Arpaio said the deputy is working on other cases from Hawaii, where he has joined a volunteer with the Maricopa County cold-case squad, The Arizona Republic reported.
"It's one deputy, so what? We have security issues, too, that I can't got into," Arpaio said. "For six months we were not spending any money. When you're doing investigations, sometimes things change. You put more resources into it."
Arpaio, sheriff in Maricopa County, which includes Phoenix and surrounding suburbs, said the cold-case posse, a group of volunteers operating with donations, is paying for most of the investigation. He said he began the investigation last year when 250 members of the Tea Party in Surprise, Ariz., requested it.
He said the investigation is focused not on Obama's birthplace but on whether his birth certificate is legitimate.
Obama's Hawaiian birth is documented by his birth certificate and by a 1961 birth announcement in a Honolulu newspaper that would have gotten its information from public records, not from his family.
Arpaio denies his investigation is a response to Justice Department allegations that his department discriminates against Hispanics.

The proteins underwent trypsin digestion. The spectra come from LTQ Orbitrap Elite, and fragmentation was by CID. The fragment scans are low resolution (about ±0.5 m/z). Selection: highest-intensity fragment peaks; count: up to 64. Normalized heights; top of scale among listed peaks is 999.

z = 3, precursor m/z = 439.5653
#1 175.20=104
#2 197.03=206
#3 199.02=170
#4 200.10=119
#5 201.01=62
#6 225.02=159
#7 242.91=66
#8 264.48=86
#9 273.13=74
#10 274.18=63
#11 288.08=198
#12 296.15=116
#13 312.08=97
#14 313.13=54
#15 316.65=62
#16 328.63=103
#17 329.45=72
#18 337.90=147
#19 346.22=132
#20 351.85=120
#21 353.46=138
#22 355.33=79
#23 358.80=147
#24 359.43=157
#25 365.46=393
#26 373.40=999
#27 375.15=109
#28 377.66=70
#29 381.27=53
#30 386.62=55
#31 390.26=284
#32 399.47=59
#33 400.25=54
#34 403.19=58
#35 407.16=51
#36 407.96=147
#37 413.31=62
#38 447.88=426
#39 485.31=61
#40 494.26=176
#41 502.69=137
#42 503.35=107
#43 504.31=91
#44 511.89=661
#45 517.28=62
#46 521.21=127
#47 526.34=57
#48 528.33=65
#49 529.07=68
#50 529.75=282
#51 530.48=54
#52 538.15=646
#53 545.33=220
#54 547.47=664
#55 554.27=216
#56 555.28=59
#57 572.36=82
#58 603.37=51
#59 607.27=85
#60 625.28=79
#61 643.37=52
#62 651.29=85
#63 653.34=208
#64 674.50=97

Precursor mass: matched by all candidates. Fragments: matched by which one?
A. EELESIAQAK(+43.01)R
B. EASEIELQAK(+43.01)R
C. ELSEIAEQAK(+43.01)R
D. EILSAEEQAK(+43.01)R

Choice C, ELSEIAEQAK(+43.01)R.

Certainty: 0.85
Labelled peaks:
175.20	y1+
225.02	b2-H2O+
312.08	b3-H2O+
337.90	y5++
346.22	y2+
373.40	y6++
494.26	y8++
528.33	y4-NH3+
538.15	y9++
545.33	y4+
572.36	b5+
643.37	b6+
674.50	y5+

Arizona Secretary of State Ken Bennett -- who had hinted at the possibility Obama would not be on the state's presidential ballot in November -- said Tuesday he expects the president will be on the ballot. Bennett, the head of presumptive Republican nominee Mitt Romney's Arizona campaign, told KTAR-FM, Glendale, Ariz., he believes Obama was born in Hawaii, as Hawaiian official records confirm.
"I'm not a birther, which means I do not subscribe to the opinion that he was born somewhere else," Bennett said.
"If I embarrassed the state, I apologize," Bennett said.